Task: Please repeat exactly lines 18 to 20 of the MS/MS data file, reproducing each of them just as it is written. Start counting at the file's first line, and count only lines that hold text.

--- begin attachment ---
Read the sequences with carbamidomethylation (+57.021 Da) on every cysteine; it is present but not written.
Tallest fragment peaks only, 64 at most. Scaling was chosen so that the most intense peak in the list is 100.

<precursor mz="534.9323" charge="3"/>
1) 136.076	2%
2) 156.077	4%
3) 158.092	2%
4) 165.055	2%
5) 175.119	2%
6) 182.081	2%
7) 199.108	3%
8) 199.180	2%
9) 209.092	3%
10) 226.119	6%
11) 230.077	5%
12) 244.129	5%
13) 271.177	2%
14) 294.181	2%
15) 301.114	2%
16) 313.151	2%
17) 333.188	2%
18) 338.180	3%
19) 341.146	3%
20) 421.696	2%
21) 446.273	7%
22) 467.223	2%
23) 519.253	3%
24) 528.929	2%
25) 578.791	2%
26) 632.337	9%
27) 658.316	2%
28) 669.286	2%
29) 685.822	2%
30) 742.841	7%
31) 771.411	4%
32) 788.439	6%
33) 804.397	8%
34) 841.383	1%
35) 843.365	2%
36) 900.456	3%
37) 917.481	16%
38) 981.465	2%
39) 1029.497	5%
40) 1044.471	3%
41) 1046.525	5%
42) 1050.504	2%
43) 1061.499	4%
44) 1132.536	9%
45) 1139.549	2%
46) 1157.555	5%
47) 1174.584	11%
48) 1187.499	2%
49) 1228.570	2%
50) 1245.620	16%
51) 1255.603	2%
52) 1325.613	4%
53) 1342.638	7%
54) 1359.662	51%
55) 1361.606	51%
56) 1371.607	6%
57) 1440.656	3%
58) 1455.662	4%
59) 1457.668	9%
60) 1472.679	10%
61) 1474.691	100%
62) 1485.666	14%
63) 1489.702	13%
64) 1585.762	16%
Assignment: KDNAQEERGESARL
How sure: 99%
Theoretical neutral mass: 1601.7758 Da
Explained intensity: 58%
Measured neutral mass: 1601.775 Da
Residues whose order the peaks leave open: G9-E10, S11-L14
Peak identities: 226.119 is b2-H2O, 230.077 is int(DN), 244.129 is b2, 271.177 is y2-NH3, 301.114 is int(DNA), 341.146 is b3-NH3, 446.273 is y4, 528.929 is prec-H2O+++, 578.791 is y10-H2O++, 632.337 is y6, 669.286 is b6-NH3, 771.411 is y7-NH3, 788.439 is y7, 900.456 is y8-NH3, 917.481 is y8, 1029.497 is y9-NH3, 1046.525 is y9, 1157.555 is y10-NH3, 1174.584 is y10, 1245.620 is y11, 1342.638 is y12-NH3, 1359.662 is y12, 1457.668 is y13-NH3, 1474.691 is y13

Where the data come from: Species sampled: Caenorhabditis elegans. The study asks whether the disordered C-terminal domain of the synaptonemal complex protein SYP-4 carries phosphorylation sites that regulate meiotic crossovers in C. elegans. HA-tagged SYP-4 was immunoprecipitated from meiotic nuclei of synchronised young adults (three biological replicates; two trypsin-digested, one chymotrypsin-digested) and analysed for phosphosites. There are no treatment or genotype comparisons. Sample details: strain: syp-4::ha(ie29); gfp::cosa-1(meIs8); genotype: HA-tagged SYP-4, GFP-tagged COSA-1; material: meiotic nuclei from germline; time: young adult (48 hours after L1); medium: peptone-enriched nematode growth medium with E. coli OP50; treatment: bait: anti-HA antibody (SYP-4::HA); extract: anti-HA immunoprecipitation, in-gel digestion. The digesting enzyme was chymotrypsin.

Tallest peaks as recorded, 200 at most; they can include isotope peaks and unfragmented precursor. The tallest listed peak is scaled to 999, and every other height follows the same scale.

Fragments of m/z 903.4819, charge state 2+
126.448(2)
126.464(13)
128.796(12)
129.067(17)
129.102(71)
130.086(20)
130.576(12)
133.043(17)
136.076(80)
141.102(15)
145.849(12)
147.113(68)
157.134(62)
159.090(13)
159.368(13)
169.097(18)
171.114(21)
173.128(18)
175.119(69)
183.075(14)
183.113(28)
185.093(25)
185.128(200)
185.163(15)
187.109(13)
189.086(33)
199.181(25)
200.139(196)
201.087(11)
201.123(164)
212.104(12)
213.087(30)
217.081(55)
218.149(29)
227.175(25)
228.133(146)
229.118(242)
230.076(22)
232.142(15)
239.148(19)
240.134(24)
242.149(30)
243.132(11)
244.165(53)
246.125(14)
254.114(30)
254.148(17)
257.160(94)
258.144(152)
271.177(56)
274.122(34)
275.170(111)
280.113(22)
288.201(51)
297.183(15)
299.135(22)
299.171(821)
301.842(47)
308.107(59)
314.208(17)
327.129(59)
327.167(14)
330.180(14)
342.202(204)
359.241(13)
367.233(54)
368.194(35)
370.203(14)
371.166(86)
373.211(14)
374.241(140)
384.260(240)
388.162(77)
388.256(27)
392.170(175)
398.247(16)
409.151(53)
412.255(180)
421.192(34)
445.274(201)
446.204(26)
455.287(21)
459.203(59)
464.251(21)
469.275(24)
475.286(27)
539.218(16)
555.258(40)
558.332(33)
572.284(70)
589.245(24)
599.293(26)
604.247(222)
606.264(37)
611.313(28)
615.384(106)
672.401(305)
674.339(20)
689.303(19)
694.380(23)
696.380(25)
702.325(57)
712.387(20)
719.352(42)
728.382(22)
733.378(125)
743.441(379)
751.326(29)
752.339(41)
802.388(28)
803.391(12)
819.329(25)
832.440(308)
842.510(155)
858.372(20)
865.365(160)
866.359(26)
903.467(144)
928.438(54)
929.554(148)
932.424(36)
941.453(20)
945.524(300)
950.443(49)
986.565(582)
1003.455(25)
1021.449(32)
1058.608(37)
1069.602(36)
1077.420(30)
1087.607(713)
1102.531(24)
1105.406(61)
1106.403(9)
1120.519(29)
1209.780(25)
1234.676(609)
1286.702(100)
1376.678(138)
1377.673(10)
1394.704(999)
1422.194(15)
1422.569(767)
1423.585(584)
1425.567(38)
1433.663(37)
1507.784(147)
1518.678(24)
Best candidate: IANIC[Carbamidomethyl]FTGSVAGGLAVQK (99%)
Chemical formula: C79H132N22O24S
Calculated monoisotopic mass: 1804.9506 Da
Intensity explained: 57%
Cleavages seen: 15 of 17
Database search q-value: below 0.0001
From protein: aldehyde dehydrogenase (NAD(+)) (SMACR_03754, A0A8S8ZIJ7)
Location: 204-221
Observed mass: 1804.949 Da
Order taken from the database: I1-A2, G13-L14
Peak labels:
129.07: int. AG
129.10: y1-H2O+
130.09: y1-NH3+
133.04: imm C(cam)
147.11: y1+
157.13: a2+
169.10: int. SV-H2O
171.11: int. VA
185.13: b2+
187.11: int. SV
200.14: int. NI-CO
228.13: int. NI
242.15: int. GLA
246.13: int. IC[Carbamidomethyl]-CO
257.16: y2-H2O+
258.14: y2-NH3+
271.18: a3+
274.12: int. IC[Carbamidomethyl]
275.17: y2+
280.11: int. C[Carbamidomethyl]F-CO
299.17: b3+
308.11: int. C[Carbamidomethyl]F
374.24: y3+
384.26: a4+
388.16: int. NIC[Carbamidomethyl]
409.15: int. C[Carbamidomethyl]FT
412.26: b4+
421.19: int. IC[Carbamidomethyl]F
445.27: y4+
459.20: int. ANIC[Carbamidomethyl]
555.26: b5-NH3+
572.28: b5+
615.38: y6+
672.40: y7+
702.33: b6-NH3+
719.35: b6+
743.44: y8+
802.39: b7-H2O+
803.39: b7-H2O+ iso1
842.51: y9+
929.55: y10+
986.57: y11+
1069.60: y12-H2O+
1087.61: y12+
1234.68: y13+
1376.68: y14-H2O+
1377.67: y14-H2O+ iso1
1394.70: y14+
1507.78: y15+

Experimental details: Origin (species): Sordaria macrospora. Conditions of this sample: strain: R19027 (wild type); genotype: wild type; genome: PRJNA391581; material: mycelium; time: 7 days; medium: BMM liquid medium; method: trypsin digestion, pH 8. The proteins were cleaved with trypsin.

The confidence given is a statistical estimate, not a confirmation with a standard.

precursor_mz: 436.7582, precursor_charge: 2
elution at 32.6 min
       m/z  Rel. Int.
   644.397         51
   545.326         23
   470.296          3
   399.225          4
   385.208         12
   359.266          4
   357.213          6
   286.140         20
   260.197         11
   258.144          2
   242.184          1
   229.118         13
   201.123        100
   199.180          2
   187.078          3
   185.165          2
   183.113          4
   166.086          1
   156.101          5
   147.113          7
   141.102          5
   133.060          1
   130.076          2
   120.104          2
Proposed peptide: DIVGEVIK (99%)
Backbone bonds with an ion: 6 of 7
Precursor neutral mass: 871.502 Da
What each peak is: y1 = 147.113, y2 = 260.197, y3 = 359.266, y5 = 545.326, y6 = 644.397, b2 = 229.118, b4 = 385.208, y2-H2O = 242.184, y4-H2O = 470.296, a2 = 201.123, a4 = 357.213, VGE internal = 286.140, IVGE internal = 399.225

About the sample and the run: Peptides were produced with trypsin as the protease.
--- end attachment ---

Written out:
15) 301.114	2%
16) 313.151	2%
17) 333.188	2%